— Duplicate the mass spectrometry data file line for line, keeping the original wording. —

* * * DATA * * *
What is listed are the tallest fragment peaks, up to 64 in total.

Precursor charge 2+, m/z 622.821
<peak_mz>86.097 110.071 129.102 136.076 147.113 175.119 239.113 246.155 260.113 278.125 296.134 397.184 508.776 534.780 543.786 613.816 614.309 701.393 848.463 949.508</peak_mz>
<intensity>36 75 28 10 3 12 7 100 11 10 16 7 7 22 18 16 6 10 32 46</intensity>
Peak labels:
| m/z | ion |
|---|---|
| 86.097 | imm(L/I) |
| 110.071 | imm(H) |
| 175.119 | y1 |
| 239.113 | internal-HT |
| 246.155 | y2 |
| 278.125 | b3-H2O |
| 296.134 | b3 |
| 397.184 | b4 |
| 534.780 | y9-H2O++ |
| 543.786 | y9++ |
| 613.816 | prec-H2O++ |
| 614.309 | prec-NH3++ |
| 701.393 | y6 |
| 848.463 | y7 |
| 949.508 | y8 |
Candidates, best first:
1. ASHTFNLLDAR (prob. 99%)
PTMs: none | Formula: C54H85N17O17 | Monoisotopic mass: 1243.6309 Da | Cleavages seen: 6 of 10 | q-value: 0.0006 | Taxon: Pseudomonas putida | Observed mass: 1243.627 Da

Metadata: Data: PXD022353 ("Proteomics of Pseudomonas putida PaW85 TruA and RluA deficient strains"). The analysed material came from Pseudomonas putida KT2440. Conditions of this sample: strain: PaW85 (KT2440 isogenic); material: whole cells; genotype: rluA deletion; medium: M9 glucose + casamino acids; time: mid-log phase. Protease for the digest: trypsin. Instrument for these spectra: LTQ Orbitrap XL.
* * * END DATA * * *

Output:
What is listed are the tallest fragment peaks, up to 64 in total.

Precursor charge 2+, m/z 622.821
<peak_mz>86.097 110.071 129.102 136.076 147.113 175.119 239.113 246.155 260.113 278.125 296.134 397.184 508.776 534.780 543.786 613.816 614.309 701.393 848.463 949.508</peak_mz>
<intensity>36 75 28 10 3 12 7 100 11 10 16 7 7 22 18 16 6 10 32 46</intensity>
Peak labels:
| m/z | ion |
|---|---|
| 86.097 | imm(L/I) |
| 110.071 | imm(H) |
| 175.119 | y1 |
| 239.113 | internal-HT |
| 246.155 | y2 |
| 278.125 | b3-H2O |
| 296.134 | b3 |
| 397.184 | b4 |
| 534.780 | y9-H2O++ |
| 543.786 | y9++ |
| 613.816 | prec-H2O++ |
| 614.309 | prec-NH3++ |
| 701.393 | y6 |
| 848.463 | y7 |
| 949.508 | y8 |
Candidates, best first:
1. ASHTFNLLDAR (prob. 99%)
PTMs: none | Formula: C54H85N17O17 | Monoisotopic mass: 1243.6309 Da | Cleavages seen: 6 of 10 | q-value: 0.0006 | Taxon: Pseudomonas putida | Observed mass: 1243.627 Da

Metadata: Data: PXD022353 ("Proteomics of Pseudomonas putida PaW85 TruA and RluA deficient strains"). The analysed material came from Pseudomonas putida KT2440. Conditions of this sample: strain: PaW85 (KT2440 isogenic); material: whole cells; genotype: rluA deletion; medium: M9 glucose + casamino acids; time: mid-log phase. Protease for the digest: trypsin. Instrument for these spectra: LTQ Orbitrap XL.